17) Mischling by Affinity Konar Nothing says summer vacation like Josef Mengele's "Zoo" where he kept twins captive for horrific experiments. While not a light, funny read, this was absolutely beautiful and a testament to resilience. It was brutal (because it WAS brutal), but also beautiful. An important read.
18) Life Without Baby: Surviving and Thriving When Motherhood Doesn't Happen by Lisa Manterfield I don't think I really have to say anything further about this, other than that I slowly made my way through it starting in May, and finished it over the summer. I still have some journaling prompts to do. This is a really helpful, but emotionally difficult, book.
19) Britt-Marie Was Here by Fredrik Backman Last summer I read My Grandmother Asked Me To Tell You She's Sorry by the same author, and loved it (it was one of two absolute favorites that year). This is a continuation of the story for Britt-Marie, a character who is not entirely likeable in Grandmother but who winds her way thoroughly into your heart in this book. Loved her, loved it. (Nope, still haven't read A Man Called Ove)
20) The Lie Tree by Frances Hardinge This was a birthday present from Bryce, and it was really intriguing YA fiction. It involves a tree that grows a fruit when you feed it lies that you've spread, and the difficulty with being a person of religion when Charles Darwin brought evolution to the forefront. There's "accidents" and murder and lies and a feisty young woman. Great historical fiction with a little supernatural bent.
21) In the Unlikely Event by Judy Blume Second plane crash book of the summer! I waited on this one until AFTER the flights to and from California, and was glad, but LOVED it. It was so interesting, in part because it really happened, and because of the masterful way Judy Blume interweaves storylines and so deftly writes coming of age stories.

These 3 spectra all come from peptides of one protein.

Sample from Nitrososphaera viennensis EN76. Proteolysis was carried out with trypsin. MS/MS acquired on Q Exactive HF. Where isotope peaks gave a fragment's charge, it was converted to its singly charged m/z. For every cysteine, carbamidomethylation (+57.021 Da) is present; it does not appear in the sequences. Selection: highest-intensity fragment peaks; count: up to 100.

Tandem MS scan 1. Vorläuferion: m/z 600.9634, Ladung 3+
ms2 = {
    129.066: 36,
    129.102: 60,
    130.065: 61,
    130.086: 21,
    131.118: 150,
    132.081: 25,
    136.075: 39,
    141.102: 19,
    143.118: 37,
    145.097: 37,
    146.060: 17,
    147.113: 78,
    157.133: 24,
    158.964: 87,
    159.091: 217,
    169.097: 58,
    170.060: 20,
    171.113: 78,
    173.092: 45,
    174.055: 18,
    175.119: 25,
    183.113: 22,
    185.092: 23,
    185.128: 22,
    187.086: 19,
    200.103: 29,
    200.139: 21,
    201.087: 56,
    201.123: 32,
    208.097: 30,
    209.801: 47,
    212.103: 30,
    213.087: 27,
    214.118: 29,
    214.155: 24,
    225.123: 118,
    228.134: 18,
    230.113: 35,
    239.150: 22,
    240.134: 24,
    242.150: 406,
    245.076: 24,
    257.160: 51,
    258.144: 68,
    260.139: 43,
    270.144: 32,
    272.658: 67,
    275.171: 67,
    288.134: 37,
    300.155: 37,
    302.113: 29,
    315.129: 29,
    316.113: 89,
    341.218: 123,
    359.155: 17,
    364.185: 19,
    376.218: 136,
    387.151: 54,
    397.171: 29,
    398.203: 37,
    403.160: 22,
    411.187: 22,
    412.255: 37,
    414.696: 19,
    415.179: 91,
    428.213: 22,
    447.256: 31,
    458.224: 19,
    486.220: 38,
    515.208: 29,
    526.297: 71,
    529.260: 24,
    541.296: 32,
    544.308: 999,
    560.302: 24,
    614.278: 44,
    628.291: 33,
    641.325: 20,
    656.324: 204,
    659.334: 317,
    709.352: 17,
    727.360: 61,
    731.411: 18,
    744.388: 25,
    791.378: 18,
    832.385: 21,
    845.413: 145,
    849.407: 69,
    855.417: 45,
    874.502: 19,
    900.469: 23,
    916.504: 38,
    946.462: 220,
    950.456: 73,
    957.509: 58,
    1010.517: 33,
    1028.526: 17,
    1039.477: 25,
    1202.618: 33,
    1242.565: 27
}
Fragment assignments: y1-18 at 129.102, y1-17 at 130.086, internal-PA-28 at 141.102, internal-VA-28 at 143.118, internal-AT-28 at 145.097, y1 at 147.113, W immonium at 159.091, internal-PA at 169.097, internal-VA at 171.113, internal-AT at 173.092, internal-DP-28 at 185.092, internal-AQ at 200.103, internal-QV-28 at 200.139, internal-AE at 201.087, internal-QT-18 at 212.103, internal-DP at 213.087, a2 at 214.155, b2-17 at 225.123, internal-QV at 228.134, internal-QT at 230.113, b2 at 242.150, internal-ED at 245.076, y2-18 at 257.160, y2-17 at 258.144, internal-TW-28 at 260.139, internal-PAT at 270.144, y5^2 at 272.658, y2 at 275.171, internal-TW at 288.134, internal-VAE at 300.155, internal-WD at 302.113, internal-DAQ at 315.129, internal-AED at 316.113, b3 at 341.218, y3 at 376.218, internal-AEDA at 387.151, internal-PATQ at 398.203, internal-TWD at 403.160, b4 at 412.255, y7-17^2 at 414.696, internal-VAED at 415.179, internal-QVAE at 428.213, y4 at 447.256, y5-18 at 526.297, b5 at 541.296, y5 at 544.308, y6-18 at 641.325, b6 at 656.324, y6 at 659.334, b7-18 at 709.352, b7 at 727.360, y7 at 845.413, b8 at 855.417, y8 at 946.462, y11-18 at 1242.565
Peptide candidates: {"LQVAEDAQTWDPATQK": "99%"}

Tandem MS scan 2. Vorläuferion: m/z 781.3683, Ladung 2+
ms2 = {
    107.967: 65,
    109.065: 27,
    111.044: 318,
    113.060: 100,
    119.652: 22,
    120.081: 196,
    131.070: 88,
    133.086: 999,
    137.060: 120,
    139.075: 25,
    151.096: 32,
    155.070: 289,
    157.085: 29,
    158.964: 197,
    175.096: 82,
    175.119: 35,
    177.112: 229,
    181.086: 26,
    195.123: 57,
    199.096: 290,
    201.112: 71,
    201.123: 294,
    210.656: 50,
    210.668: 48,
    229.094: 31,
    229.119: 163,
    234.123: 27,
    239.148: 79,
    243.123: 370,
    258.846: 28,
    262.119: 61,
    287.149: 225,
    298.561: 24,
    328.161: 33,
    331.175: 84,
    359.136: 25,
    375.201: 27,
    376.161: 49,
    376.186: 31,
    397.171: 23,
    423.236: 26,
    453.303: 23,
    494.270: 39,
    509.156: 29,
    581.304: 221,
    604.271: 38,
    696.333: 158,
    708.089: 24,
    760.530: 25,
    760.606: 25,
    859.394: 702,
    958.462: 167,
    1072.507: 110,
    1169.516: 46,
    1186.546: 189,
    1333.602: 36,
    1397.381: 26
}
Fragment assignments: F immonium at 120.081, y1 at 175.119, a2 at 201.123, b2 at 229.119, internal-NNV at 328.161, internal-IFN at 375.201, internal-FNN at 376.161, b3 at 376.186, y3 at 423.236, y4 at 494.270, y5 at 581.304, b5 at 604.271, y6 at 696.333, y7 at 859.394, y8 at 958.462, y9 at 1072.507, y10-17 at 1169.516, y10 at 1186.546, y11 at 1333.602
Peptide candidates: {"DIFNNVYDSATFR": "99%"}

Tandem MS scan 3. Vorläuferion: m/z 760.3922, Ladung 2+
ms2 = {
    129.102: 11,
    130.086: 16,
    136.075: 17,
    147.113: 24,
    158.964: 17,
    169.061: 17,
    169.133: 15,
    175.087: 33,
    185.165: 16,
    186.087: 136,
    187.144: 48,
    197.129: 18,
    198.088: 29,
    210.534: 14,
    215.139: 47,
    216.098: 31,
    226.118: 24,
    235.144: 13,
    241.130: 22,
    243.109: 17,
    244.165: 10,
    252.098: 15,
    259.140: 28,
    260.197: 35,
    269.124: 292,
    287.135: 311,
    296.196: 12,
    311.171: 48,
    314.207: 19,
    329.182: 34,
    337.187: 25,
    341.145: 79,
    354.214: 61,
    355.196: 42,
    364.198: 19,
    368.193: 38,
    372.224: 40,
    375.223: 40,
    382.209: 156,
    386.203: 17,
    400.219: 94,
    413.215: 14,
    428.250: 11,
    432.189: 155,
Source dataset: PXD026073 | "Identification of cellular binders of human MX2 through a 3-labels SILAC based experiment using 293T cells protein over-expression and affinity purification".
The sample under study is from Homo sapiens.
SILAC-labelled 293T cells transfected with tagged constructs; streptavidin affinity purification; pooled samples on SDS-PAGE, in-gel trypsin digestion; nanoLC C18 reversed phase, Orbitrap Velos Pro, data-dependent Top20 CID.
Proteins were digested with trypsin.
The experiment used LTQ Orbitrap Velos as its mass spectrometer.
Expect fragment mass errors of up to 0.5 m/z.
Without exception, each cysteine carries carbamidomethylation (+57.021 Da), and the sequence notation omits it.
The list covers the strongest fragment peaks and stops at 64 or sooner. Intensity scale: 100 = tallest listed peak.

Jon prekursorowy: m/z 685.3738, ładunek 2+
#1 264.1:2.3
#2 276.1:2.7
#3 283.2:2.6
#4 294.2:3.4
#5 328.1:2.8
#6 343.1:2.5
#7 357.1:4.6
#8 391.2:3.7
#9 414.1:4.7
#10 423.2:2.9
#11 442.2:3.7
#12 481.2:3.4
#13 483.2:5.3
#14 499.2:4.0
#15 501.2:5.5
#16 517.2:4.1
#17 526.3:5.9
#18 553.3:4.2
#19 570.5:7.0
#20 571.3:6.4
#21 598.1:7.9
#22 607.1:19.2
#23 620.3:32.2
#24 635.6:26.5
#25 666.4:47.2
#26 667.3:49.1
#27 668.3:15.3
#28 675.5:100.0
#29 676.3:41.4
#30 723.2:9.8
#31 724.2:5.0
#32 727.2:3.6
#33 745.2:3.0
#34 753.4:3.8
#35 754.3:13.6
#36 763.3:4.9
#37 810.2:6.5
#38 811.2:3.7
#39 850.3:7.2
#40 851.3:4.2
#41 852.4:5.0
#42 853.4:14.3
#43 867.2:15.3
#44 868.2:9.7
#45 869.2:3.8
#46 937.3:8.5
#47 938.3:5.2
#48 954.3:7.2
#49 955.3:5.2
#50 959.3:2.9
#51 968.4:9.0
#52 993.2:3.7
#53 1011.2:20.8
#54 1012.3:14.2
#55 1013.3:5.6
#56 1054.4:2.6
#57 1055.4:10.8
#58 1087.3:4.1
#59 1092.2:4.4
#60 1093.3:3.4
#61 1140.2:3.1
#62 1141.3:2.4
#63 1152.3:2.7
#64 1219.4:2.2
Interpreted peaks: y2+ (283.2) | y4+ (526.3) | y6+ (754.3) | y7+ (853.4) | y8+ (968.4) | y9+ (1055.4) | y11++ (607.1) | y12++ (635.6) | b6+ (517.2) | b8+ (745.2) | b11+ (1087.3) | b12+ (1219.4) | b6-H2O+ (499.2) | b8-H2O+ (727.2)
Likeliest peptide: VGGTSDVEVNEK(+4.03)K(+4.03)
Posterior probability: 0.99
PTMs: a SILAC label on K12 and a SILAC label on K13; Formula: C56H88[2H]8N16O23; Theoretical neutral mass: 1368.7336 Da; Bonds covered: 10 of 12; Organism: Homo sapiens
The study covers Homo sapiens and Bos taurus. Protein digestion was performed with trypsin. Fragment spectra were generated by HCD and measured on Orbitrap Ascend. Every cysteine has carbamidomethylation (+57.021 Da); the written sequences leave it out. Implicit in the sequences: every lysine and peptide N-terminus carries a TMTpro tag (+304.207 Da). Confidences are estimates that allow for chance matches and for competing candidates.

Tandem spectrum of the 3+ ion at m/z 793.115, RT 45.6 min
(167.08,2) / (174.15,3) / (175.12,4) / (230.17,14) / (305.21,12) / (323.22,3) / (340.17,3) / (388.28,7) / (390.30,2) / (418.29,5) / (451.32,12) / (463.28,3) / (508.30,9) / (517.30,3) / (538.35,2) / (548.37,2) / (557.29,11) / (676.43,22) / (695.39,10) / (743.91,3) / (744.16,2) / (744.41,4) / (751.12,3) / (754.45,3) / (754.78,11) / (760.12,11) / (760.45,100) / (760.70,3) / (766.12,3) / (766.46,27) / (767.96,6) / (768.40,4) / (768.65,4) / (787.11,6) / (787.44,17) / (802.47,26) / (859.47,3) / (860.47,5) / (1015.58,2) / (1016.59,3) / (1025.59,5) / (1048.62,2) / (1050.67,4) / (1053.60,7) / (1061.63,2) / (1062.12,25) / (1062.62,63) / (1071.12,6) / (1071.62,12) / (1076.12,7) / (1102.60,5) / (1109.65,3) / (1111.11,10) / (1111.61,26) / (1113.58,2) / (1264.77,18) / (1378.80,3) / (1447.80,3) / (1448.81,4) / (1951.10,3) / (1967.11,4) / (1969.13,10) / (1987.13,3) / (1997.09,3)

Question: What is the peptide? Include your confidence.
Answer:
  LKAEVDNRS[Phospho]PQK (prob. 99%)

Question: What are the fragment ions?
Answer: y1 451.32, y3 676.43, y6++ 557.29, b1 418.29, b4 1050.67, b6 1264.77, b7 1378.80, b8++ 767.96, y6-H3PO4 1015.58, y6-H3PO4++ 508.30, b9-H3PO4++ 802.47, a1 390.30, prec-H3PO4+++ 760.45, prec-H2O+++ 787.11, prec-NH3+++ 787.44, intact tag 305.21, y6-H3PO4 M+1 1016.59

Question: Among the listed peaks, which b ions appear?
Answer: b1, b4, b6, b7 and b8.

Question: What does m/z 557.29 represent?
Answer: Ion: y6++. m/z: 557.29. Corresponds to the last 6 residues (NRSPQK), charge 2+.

22) The Red Tent by Anita Diamant I have had this book on my shelf for years, borrowed from my best friend, and I never read it. At first I was like ARE YOU EFFING KIDDING ME? because I was like, "ah, that's why I never read it, it's all about fertility and the womanly bonds of motherhood and blah blah blah." But it's about a lot more than that. And plus, it has the whole thing with Rachel who was infertile and had a baby through Bilhah...and if that sounds familiar it's because IT'S THE BASIS FOR THE "CEREMONY" IN THE HANDMAID'S TALE! Whoa. It was quite good once I got past the fact that everyone was getting pregnant or not getting pregnant and the central theme was reproduction.
23) Green Angel by Alice Hoffman This was another cheating one, because it's a real slim YA volume, but it was BEAUTIFUL. Nobody does magical realism like Alice Hoffman. The cover art turned out to be real interesting in the context of the book, too. Gorgeous little book.
24) A Night Divided by Jennifer A. Nielson This was YA historical fiction, but it wasn't WWII, it was the Berlin Wall era. A family is separated the night the wall goes up, and the daughter and son left behind by their father and younger brother need to figure out how to convince their mother that they need to get out from under the oppressive and brutal rule of the police in East Berlin, and then execute that plan without getting imprisoned or shot. It was tense and believable and the first Cold War historical novel I've read.
25) Thrillplex Theater by Brandon Swarrow File this one under "real weird." It was a question mark book given at Christmas to me by Bryce, and it was sort of a screenplay, sort of a novel, definitely someone who has an interesting view of teachers, and after going to Universal, particularly fascinating for the design of the Thrillplex Theater. I think it's self published (distracting things like a blank spread in the middle threw me off).
26) The Bright Hour by Nina Riggs. Okay, I know it's weird to end the summer with yet another memoir of someone dying of cancer, but THIS WAS AN AMAZING BOOK. It is one to go out and read, because Nina Riggs was a poet, and it is evident in how she writes this beautiful tribute to a life that ended so unfairly, but that she squeezed every last drop out of with her family and her friends. It's the kind of book that makes you shake your fist in the general direction of whatever diety or force you may believe in, but it makes you think about the glory of this life we get. I may have cried and cried while reading. At the gym. On my kindle. On the elliptical. I would read this one again and again.
The end...thanks for sticking around, happy reading!